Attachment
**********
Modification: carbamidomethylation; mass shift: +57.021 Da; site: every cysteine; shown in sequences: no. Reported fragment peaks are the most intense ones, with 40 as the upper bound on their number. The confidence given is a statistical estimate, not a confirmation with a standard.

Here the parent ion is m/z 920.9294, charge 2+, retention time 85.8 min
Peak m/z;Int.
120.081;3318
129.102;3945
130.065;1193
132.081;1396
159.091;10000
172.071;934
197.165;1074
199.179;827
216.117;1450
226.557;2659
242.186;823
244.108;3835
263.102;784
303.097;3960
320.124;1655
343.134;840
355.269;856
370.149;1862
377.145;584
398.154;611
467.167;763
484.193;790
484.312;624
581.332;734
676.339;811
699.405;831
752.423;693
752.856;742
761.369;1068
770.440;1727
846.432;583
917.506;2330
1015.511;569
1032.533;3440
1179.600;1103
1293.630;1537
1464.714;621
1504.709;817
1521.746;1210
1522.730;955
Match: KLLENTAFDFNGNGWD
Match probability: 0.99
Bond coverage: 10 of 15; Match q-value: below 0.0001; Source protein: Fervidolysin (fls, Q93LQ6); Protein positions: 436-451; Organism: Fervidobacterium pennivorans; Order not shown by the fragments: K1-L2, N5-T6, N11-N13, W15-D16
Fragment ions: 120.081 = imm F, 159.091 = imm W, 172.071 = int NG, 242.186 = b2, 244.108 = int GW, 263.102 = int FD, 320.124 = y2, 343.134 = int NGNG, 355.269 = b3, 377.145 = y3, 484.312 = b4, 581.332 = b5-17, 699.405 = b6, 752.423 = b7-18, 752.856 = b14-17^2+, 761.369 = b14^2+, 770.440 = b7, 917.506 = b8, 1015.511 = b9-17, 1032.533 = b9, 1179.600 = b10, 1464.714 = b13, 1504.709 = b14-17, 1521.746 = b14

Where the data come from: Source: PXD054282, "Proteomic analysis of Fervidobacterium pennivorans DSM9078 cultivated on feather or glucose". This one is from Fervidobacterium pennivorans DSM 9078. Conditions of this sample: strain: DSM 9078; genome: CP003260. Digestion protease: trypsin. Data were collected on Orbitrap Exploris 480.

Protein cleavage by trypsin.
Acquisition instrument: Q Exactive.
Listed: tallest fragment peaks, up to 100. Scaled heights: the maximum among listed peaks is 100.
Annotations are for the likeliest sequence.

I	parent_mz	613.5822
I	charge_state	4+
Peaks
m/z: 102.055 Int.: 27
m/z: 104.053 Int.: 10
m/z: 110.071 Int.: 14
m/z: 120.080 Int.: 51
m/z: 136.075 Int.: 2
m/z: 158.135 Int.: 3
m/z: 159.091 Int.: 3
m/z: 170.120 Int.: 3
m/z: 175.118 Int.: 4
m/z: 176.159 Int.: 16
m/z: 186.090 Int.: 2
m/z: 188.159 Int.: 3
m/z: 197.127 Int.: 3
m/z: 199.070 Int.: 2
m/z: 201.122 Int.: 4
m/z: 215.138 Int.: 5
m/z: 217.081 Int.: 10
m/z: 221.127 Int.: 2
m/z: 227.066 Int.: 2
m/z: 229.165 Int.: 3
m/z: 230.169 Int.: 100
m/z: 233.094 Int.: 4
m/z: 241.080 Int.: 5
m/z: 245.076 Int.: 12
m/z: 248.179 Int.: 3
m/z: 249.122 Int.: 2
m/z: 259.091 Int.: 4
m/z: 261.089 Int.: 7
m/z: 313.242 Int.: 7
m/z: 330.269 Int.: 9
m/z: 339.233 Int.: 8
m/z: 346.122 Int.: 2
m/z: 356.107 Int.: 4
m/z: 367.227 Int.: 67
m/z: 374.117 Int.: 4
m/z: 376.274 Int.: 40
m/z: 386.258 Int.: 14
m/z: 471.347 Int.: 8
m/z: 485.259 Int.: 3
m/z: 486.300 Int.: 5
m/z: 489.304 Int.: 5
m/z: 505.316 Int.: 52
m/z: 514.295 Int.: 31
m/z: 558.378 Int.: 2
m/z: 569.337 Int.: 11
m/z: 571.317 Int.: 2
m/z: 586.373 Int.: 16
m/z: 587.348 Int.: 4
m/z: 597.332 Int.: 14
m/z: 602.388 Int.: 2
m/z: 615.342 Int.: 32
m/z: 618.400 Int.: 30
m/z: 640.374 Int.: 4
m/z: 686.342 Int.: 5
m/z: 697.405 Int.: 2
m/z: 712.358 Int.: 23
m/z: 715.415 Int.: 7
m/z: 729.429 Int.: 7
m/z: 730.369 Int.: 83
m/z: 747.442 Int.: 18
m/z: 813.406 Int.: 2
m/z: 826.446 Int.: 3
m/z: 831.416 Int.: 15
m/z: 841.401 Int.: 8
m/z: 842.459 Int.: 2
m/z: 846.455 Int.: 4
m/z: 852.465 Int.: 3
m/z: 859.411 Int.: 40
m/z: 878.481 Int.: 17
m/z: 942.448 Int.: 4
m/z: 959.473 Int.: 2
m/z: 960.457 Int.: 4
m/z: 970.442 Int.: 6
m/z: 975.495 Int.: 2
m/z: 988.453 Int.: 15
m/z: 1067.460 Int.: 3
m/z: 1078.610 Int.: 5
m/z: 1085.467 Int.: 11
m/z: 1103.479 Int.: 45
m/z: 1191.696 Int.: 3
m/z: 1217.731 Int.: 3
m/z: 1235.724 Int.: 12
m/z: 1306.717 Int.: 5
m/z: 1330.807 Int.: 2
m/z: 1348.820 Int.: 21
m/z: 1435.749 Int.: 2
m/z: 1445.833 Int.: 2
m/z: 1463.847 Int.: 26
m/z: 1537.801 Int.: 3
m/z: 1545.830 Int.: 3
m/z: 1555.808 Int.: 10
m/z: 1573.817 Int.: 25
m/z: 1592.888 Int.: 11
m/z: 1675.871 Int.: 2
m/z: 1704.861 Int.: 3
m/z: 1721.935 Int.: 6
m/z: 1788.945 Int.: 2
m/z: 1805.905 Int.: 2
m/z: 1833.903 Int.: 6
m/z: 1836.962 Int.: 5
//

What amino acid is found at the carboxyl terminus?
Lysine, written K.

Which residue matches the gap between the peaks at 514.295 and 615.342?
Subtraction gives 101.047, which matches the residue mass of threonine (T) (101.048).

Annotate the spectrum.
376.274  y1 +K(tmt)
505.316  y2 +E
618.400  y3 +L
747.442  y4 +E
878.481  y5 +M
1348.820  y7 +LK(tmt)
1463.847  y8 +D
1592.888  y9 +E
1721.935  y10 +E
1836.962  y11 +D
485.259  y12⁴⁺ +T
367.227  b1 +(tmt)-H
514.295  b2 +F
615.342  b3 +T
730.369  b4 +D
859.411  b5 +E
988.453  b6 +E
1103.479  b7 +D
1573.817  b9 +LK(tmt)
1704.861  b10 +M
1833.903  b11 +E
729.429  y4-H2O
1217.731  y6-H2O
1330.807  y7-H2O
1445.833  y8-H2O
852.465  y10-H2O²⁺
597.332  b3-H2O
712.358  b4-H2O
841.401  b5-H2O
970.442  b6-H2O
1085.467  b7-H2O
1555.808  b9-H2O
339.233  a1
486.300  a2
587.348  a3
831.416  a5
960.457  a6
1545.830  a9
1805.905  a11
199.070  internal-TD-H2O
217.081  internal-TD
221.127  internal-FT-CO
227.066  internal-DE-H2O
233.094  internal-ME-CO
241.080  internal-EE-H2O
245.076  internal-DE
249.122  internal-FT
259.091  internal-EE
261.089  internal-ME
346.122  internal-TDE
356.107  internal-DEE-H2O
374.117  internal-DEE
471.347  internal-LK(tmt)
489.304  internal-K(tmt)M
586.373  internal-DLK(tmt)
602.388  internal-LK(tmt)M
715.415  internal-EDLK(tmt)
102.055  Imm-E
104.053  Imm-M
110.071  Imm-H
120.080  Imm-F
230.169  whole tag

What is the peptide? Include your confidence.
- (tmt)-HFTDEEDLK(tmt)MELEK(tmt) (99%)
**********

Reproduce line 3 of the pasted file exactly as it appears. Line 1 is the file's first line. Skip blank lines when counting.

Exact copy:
Peak m/z;Int.